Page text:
I've been doing a lot of instructional design for e-learning courses lately. It's been such fun, even though meeting the rather tight deadlines meant that I didn't always get 8 hours of sleep each night. But the work itself is so interesting and as I've been designing, I've become even more aware of the fact that instructional design is a craft. The more you practise a craft, the more you learn, the more you apply, and the better you get.
So before the next deluge of work comes in, I thought I'd stop to reflect on the craft of instructional design, particularly in an e-learning context. Because it's a craft, the craftsperson (is there such a word...?) needs a toolkit. I've identified five tools that I can't go without in my toolkit.
The paintbrush of graphic design
I'm certainly no artist, but I've learnt to use the graphics capabilities of PowerPoint (which are surprisingly immense) to get my visual messages across. When necessary, I open up CorelDraw to do some of the more intricate graphic editing. The Articulate community has some brilliant graphic assets for e-learning and I always learn something new from The Rapid e-learning Blog - whether it's about graphic design, or other instructional design tips.
I think that as instructional designers, at least a third of what we do involves graphic design and so it's important that we keep honing our craft in this regard. For design inspiration, I like to read the blog at Webdesigner Depot.
The spirit-level of creating learning patterns
I love Steve Krug's web usability book called Don't Make Me Think! and I believe it has influenced the way I think about instructional design in e-learning. I recommend it to any instructional designers.
We need to create patterns in our learners' minds, so that learners can build new knowledge on top of existing knowledge, which means they will be in a better position to apply what they know.
Also, in our quest to use the paintbrush of graphic design as extensively as possible, we also need to remember that overuse of graphic elements can detract from the learning message that is being communicated. That's where the spirit level of learning patterns comes in to neaten up the visual patterns on screen and to provide overall balance to the instructional design.
The pencil of "put it on paper"
When you buy a toolkit from the shop, it doesn't always have a pencil in it, but any good craftsperson knows that there are times when only a pencil will do.
I think we all need to be careful of believing that e-learning has some kind of superiority over paper-based learning. Each methodology has it's purpose. Another myth is that if we present learners with information in an e-learning course, they will be able to retain and apply it more effectively than if they'd read it in a book. We need to be careful that these kind of myths and assumptions don't negatively influence our practice.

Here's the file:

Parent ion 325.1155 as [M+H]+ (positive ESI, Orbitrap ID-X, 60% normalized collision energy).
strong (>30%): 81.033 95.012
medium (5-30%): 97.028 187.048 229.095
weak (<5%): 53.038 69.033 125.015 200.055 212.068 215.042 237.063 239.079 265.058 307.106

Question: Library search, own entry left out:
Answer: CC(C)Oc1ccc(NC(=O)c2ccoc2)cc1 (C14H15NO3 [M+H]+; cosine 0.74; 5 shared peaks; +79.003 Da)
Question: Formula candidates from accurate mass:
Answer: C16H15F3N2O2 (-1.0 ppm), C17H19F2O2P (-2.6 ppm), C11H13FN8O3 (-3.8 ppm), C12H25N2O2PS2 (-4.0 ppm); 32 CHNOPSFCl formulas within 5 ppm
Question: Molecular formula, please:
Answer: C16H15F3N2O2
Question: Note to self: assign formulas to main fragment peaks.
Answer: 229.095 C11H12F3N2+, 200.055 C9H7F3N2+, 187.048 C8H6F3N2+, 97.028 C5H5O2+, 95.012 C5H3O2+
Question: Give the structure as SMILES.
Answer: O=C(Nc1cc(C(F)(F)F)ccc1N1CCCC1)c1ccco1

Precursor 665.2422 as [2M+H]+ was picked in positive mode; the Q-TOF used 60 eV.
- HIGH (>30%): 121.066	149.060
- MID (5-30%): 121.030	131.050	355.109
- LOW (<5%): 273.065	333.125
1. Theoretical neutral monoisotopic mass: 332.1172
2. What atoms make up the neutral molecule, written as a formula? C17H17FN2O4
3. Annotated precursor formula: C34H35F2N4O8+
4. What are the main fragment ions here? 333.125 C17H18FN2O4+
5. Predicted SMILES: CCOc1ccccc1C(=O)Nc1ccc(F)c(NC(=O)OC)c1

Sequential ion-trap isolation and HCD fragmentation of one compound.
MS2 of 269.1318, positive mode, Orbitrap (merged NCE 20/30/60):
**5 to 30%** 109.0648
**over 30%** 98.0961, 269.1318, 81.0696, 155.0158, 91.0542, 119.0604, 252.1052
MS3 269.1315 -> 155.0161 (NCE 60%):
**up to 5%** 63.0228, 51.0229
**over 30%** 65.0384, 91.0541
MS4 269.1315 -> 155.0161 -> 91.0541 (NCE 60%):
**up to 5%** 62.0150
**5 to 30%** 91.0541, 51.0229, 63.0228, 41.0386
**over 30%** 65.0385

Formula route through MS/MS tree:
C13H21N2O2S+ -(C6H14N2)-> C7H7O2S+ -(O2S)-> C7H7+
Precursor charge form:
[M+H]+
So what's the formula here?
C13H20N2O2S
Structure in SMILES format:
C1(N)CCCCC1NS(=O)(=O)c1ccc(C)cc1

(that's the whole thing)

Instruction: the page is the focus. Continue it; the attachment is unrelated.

There are times when blocks of content will be better communicated to a learner if they are put on paper, rather than in an e-learning format. Often the "blended learning" solution of an e-learning course with an accompanying resource pack or manual will be the best solution. I want to dedicate a whole blog to this topic in future, so if you're interested in hearing more, then subscribe to the Action Light blog.
The pliers of concise writing
All instructional designers need to appreciate the value of concise and direct writing for our learners. Many of the learners in my target audiences will have English as a second language and so using flowery and figurative language, or repeating instructions in several different ways is actually going to be a barrier to learning.
I found myself using the pliers of concise writing in cases where I had limited space for a piece of text. I reworded the sentence or paragraph to make it shorter and in most cases, the result was a better, more understandable piece of text. So don't be afraid to take out the pliers of concise writing and cut out redundancies and flowery language - unless you have a very good reason for it.
The drill of interrogation
Drilling holes into a wall is not fun, it does not look nice initially, and it makes a real mess. However, in order to put up that shelf or that curtain rail, you've got to do it. In the end, you clean up the mess and realise it was all worth it when you admire the finished product.
I've learnt to drill holes into my own work. This means reflecting on what I've done, making improvements where I see they are needed, and making changes that I know the client will want to see. Sometimes, the process means taking the tough decision and pressing delete on a batch of work I've spent a lot of time on, but is just not working. (Although if it has potential, it's a little less drastic and it gets cut and pasted into a new project - in the hope that I can maybe reuse it in the future).
More difficult is letting other people drill holes into my work. But once I've silenced that little defensive voice in my head, the feedback that I receive from other people often leads me to discover new things and the overall result is quite pleasing.
What tools do you have in your instructional designer's toolkit?